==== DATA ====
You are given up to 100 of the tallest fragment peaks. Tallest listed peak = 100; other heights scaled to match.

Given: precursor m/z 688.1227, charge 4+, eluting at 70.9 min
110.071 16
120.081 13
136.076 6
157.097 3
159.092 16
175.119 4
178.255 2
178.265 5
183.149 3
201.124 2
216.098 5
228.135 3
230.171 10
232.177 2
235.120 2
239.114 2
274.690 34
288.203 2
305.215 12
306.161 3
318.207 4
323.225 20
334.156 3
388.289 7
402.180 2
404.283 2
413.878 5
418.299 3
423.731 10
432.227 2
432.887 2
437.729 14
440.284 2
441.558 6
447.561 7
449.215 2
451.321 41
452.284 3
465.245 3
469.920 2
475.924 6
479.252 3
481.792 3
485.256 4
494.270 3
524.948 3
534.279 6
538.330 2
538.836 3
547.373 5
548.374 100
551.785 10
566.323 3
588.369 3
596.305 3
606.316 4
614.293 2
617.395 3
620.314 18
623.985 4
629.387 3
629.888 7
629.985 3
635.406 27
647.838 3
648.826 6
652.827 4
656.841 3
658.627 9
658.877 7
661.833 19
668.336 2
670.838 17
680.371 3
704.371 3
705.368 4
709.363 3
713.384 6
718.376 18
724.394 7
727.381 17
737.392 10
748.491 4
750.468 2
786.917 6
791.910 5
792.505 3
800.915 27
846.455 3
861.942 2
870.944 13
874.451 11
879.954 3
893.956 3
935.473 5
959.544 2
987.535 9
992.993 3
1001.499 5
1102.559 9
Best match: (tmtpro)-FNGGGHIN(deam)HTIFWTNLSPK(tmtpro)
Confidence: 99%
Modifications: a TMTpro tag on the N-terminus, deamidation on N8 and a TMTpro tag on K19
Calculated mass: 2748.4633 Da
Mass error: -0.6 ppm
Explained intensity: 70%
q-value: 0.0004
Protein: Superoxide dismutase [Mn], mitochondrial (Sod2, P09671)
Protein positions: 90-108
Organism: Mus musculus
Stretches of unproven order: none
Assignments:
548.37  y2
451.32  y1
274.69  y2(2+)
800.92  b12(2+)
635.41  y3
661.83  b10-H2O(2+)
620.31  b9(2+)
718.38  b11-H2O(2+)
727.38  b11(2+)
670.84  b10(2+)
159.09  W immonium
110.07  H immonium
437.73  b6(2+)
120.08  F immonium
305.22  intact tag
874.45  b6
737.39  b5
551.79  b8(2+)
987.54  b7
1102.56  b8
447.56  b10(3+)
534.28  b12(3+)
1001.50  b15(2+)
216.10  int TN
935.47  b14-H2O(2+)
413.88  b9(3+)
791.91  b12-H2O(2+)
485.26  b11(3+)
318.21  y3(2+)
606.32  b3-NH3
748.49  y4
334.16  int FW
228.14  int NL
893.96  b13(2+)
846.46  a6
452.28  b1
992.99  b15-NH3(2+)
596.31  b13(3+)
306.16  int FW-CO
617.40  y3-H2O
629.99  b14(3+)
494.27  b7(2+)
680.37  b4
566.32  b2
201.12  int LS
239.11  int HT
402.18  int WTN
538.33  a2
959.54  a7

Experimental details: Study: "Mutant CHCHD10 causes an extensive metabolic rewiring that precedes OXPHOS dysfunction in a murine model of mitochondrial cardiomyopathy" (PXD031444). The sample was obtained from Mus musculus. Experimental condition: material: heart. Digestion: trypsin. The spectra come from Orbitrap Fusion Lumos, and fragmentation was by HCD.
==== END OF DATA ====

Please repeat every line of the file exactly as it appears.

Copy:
You are given up to 100 of the tallest fragment peaks. Tallest listed peak = 100; other heights scaled to match.

Given: precursor m/z 688.1227, charge 4+, eluting at 70.9 min
110.071 16
120.081 13
136.076 6
157.097 3
159.092 16
175.119 4
178.255 2
178.265 5
183.149 3
201.124 2
216.098 5
228.135 3
230.171 10
232.177 2
235.120 2
239.114 2
274.690 34
288.203 2
305.215 12
306.161 3
318.207 4
323.225 20
334.156 3
388.289 7
402.180 2
404.283 2
413.878 5
418.299 3
423.731 10
432.227 2
432.887 2
437.729 14
440.284 2
441.558 6
447.561 7
449.215 2
451.321 41
452.284 3
465.245 3
469.920 2
475.924 6
479.252 3
481.792 3
485.256 4
494.270 3
524.948 3
534.279 6
538.330 2
538.836 3
547.373 5
548.374 100
551.785 10
566.323 3
588.369 3
596.305 3
606.316 4
614.293 2
617.395 3
620.314 18
623.985 4
629.387 3
629.888 7
629.985 3
635.406 27
647.838 3
648.826 6
652.827 4
656.841 3
658.627 9
658.877 7
661.833 19
668.336 2
670.838 17
680.371 3
704.371 3
705.368 4
709.363 3
713.384 6
718.376 18
724.394 7
727.381 17
737.392 10
748.491 4
750.468 2
786.917 6
791.910 5
792.505 3
800.915 27
846.455 3
861.942 2
870.944 13
874.451 11
879.954 3
893.956 3
935.473 5
959.544 2
987.535 9
992.993 3
1001.499 5
1102.559 9
Best match: (tmtpro)-FNGGGHIN(deam)HTIFWTNLSPK(tmtpro)
Confidence: 99%
Modifications: a TMTpro tag on the N-terminus, deamidation on N8 and a TMTpro tag on K19
Calculated mass: 2748.4633 Da
Mass error: -0.6 ppm
Explained intensity: 70%
q-value: 0.0004
Protein: Superoxide dismutase [Mn], mitochondrial (Sod2, P09671)
Protein positions: 90-108
Organism: Mus musculus
Stretches of unproven order: none
Assignments:
548.37  y2
451.32  y1
274.69  y2(2+)
800.92  b12(2+)
635.41  y3
661.83  b10-H2O(2+)
620.31  b9(2+)
718.38  b11-H2O(2+)
727.38  b11(2+)
670.84  b10(2+)
159.09  W immonium
110.07  H immonium
437.73  b6(2+)
120.08  F immonium
305.22  intact tag
874.45  b6
737.39  b5
551.79  b8(2+)
987.54  b7
1102.56  b8
447.56  b10(3+)
534.28  b12(3+)
1001.50  b15(2+)
216.10  int TN
935.47  b14-H2O(2+)
413.88  b9(3+)
791.91  b12-H2O(2+)
485.26  b11(3+)
318.21  y3(2+)
606.32  b3-NH3
748.49  y4
334.16  int FW
228.14  int NL
893.96  b13(2+)
846.46  a6
452.28  b1
992.99  b15-NH3(2+)
596.31  b13(3+)
306.16  int FW-CO
617.40  y3-H2O
629.99  b14(3+)
494.27  b7(2+)
680.37  b4
566.32  b2
201.12  int LS
239.11  int HT
402.18  int WTN
538.33  a2
959.54  a7

Experimental details: Study: "Mutant CHCHD10 causes an extensive metabolic rewiring that precedes OXPHOS dysfunction in a murine model of mitochondrial cardiomyopathy" (PXD031444). The sample was obtained from Mus musculus. Experimental condition: material: heart. Digestion: trypsin. The spectra come from Orbitrap Fusion Lumos, and fragmentation was by HCD.